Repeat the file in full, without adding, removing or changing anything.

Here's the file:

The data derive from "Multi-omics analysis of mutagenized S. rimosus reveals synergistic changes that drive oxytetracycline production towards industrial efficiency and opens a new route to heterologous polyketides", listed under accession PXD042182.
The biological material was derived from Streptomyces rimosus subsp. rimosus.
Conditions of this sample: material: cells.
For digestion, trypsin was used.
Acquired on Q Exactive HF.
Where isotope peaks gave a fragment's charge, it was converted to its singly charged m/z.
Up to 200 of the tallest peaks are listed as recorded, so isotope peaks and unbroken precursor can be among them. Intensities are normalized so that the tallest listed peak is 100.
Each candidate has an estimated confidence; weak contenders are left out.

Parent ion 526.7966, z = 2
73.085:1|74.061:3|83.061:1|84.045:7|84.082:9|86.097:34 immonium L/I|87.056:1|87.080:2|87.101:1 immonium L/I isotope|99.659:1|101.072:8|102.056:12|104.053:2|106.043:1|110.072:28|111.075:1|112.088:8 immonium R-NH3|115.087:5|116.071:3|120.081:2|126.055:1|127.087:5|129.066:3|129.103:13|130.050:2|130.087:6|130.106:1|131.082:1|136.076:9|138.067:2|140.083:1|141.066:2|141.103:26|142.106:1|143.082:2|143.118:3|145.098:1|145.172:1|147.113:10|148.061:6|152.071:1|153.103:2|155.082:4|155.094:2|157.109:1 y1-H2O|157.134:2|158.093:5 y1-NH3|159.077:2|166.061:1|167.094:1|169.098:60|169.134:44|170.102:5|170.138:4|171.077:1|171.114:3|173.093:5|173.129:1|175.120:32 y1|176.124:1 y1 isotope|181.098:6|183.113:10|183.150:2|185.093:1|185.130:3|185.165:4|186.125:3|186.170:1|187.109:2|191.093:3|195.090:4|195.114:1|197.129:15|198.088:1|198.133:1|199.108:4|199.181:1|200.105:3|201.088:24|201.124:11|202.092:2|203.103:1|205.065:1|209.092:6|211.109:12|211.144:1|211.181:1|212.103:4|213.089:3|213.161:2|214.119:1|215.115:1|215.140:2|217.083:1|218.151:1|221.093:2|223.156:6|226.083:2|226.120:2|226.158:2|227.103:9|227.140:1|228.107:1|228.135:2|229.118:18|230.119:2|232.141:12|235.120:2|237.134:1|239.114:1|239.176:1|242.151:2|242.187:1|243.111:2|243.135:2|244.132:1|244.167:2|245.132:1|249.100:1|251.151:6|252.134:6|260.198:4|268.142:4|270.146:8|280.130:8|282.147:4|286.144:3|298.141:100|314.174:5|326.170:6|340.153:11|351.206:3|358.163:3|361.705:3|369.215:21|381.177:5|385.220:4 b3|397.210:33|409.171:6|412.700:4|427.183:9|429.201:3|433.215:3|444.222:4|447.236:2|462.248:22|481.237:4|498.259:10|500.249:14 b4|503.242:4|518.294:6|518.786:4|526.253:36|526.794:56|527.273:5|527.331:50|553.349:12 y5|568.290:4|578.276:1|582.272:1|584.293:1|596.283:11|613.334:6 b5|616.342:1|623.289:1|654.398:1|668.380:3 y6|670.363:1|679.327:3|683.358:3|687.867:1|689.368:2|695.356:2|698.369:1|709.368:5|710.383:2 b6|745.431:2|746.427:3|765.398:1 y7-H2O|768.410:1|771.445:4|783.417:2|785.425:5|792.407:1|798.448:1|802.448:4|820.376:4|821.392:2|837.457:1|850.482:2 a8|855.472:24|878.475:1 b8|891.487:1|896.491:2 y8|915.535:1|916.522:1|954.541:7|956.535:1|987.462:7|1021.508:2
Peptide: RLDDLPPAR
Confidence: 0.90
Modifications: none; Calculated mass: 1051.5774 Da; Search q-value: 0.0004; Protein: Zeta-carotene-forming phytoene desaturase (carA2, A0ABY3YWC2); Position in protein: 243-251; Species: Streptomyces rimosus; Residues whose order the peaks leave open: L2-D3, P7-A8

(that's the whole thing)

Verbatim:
The data derive from "Multi-omics analysis of mutagenized S. rimosus reveals synergistic changes that drive oxytetracycline production towards industrial efficiency and opens a new route to heterologous polyketides", listed under accession PXD042182.
The biological material was derived from Streptomyces rimosus subsp. rimosus.
Conditions of this sample: material: cells.
For digestion, trypsin was used.
Acquired on Q Exactive HF.
Where isotope peaks gave a fragment's charge, it was converted to its singly charged m/z.
Up to 200 of the tallest peaks are listed as recorded, so isotope peaks and unbroken precursor can be among them. Intensities are normalized so that the tallest listed peak is 100.
Each candidate has an estimated confidence; weak contenders are left out.

Parent ion 526.7966, z = 2
73.085:1|74.061:3|83.061:1|84.045:7|84.082:9|86.097:34 immonium L/I|87.056:1|87.080:2|87.101:1 immonium L/I isotope|99.659:1|101.072:8|102.056:12|104.053:2|106.043:1|110.072:28|111.075:1|112.088:8 immonium R-NH3|115.087:5|116.071:3|120.081:2|126.055:1|127.087:5|129.066:3|129.103:13|130.050:2|130.087:6|130.106:1|131.082:1|136.076:9|138.067:2|140.083:1|141.066:2|141.103:26|142.106:1|143.082:2|143.118:3|145.098:1|145.172:1|147.113:10|148.061:6|152.071:1|153.103:2|155.082:4|155.094:2|157.109:1 y1-H2O|157.134:2|158.093:5 y1-NH3|159.077:2|166.061:1|167.094:1|169.098:60|169.134:44|170.102:5|170.138:4|171.077:1|171.114:3|173.093:5|173.129:1|175.120:32 y1|176.124:1 y1 isotope|181.098:6|183.113:10|183.150:2|185.093:1|185.130:3|185.165:4|186.125:3|186.170:1|187.109:2|191.093:3|195.090:4|195.114:1|197.129:15|198.088:1|198.133:1|199.108:4|199.181:1|200.105:3|201.088:24|201.124:11|202.092:2|203.103:1|205.065:1|209.092:6|211.109:12|211.144:1|211.181:1|212.103:4|213.089:3|213.161:2|214.119:1|215.115:1|215.140:2|217.083:1|218.151:1|221.093:2|223.156:6|226.083:2|226.120:2|226.158:2|227.103:9|227.140:1|228.107:1|228.135:2|229.118:18|230.119:2|232.141:12|235.120:2|237.134:1|239.114:1|239.176:1|242.151:2|242.187:1|243.111:2|243.135:2|244.132:1|244.167:2|245.132:1|249.100:1|251.151:6|252.134:6|260.198:4|268.142:4|270.146:8|280.130:8|282.147:4|286.144:3|298.141:100|314.174:5|326.170:6|340.153:11|351.206:3|358.163:3|361.705:3|369.215:21|381.177:5|385.220:4 b3|397.210:33|409.171:6|412.700:4|427.183:9|429.201:3|433.215:3|444.222:4|447.236:2|462.248:22|481.237:4|498.259:10|500.249:14 b4|503.242:4|518.294:6|518.786:4|526.253:36|526.794:56|527.273:5|527.331:50|553.349:12 y5|568.290:4|578.276:1|582.272:1|584.293:1|596.283:11|613.334:6 b5|616.342:1|623.289:1|654.398:1|668.380:3 y6|670.363:1|679.327:3|683.358:3|687.867:1|689.368:2|695.356:2|698.369:1|709.368:5|710.383:2 b6|745.431:2|746.427:3|765.398:1 y7-H2O|768.410:1|771.445:4|783.417:2|785.425:5|792.407:1|798.448:1|802.448:4|820.376:4|821.392:2|837.457:1|850.482:2 a8|855.472:24|878.475:1 b8|891.487:1|896.491:2 y8|915.535:1|916.522:1|954.541:7|956.535:1|987.462:7|1021.508:2
Peptide: RLDDLPPAR
Confidence: 0.90
Modifications: none; Calculated mass: 1051.5774 Da; Search q-value: 0.0004; Protein: Zeta-carotene-forming phytoene desaturase (carA2, A0ABY3YWC2); Position in protein: 243-251; Species: Streptomyces rimosus; Residues whose order the peaks leave open: L2-D3, P7-A8